J.D. Roth recently released the Get Rich Slowly guide. I sat down with him (over email, of course) to learn about the development of this new product offering and get some takeaways for you guys. Here’s our interview:
Why did you decide to work with Chris vs on your own? Do you recommend this type of collaboration, and how can the average blogger execute on a partnership like this?
Chris Guillebeau and I have been friends for a long time. He has an established brand (Unconventional Guides) with a successful affiliate program. Folks are much more likely to promote the Get Rich Slowly course if they earn a 51% commission on sales (as Chris has set it up) than if they earn nothing. See, that’s something I would never think to do. Or know how to do. So, he handles the business side. I produce the content. I’m happy with that.
The truth is, I hate marketing. I hate self-promotion. I’m not good at it. And I’d rather be writing. I’m glad Chris is my partner on this.
I do think most bloggers can pull of something similar. From my experience, people at all skill levels have different strengths and different weakness. If you’re just starting out and you’re a writer like me, you can probably find another person just starting out who’s more of marketer like Chris. For instance, way back when I first started, I partnered with Ramit on his 2007 guide to kicking ass. I was a raw beginner, but I was still a writer. Ramit’s blog was young too, but he was more of a marketer.
(To be fair, both Chris and Ramit are great writers too!)
Putting together a book or course like this must have taken a lot of time. How did you get the work done? Was there a schedule or daily quota? Any tips for other writers here?
Haha. Hell yes, this took a lot of time! I’ve been working on the project on and off for almost a year, and full-time since September. How did I get the work done? By focusing on one step at a time. Any time I tried to look at the Big Picture, I panicked. So, I paid attention to only what needed to be done on any given day. I didn’t have a schedule. I just worked.
The biggest problem I had was wasted effort. There were three false starts while writing the guide the resulted in months of lost time. (To be fair, I’ve been able to salvage a lot of this “wasted” material for content at More Than Money this year.) Part of the problem was lack of focus. When you begin a big project, it’s vital to have a roadmap. When you write a physical book for an actual publisher, they generally demand a book proposal. Why? Because the book proposal helps guide the entire process. (When I wrote Your Money: The Missing Manual, I didn’t have a proposal. I only had an outline. The outline helped, but when I was finished, I understood why publishers demand book proposals!)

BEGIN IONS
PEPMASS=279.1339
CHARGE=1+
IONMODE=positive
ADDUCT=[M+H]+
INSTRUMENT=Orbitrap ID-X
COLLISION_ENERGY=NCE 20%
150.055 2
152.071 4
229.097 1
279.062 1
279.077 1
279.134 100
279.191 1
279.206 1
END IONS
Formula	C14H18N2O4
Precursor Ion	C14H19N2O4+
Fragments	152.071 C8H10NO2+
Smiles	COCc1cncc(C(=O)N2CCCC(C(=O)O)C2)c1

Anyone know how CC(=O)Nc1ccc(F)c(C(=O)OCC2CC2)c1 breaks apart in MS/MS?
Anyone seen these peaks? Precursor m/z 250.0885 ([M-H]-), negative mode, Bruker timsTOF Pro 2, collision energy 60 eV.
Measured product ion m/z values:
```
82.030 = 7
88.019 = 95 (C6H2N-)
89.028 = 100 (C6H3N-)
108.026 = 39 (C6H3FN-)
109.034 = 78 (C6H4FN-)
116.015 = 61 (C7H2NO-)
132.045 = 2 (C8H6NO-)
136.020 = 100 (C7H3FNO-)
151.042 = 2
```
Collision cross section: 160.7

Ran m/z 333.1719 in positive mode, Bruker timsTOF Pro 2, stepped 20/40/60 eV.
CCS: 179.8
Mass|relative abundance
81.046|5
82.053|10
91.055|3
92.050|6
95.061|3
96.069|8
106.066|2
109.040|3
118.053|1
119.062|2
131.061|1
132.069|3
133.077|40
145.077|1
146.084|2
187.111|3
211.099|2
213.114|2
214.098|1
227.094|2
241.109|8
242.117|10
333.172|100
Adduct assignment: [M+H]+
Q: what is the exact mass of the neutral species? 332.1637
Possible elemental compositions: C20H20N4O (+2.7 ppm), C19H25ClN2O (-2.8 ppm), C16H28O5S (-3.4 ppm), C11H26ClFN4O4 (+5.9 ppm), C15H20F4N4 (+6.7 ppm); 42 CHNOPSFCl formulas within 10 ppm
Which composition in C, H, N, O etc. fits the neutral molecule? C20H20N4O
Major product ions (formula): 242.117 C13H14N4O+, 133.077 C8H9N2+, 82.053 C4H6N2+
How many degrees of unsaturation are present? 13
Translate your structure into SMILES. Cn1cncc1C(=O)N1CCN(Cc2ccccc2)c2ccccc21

Bottom line? When you start any big writing project, take the time to hone your focus and plan your path.
Many bloggers don’t act on a project like this because of the fear of wasting time and failing. Since you didn’t have a publisher, like with your book, did you perform some type of calculation on the number of hours you could contribute based on expected sales? How else did you lower your risk?
Believe me, I’m afraid of failing too. I’m afraid that this year of work will amount to nothing. In some of the pitch emails I sent to people, I said as much. What if other people don’t think the content is as good as I think it is? What if nobody buys the course? What if they do buy it but hate it? This is another reason book proposals are valuable when working with an actual publisher. The publisher can correct possible problems before they occur.
In this case, I didn’t perform any calculation before producing the Get Rich Slowly course. I simply trusted that Chris knew what he was doing from the business end. To this day, I still have no idea how successful this will be. Will 100 people buy it? 1000? 10,000? And how much money will I make for my effort? $800? $8000? $80,000? And what about the affiliate program? Will that help my profit or hurt it? I mean, giving away 51% of sales to affiliates seems like an awful lot! But you know what? I’m just going to go with it.
Why not launch this on Get Rich Slowly? Did you have to get their permission to launch this elsewhere?
Well, when we started this project, I was still “retired” from Get Rich Slowly. Our plan was to not have it associated with the blog in any way. We were going to call the course Master Your Money. Then it was called something else. Then it was called Be Your Own CFO (which is now the title of the written guide that anchors the course). Then Master Your Money again. It was only near the end that we decided to see whether Quinstreet would be cranky if we used the name Get Rich Slowly. (They couldn’t stop us, but I didn’t want to piss them off.) They didn’t mind. In fact, they liked the idea! The GRS audience has flagged in recent years, and I think they see this as a way to attract new readers.
Is this a one-off for you or do you foresee updates and future products?
I can certainly foresee updates to the Get Rich Slowly course. But after doing this, I think I’d like to try producing products on my own. For instance, I’d love to bundle the material I’m creating at More Than Money this year into some sort of guide to overcoming fear, choosing happiness, and finding freedom. In the short term, however, I’m ready for a vacation! 🙂
Thanks to J.D. for being so candid in his responses. If you found this helpful, let J.D. Roth know by sending him a Tweet.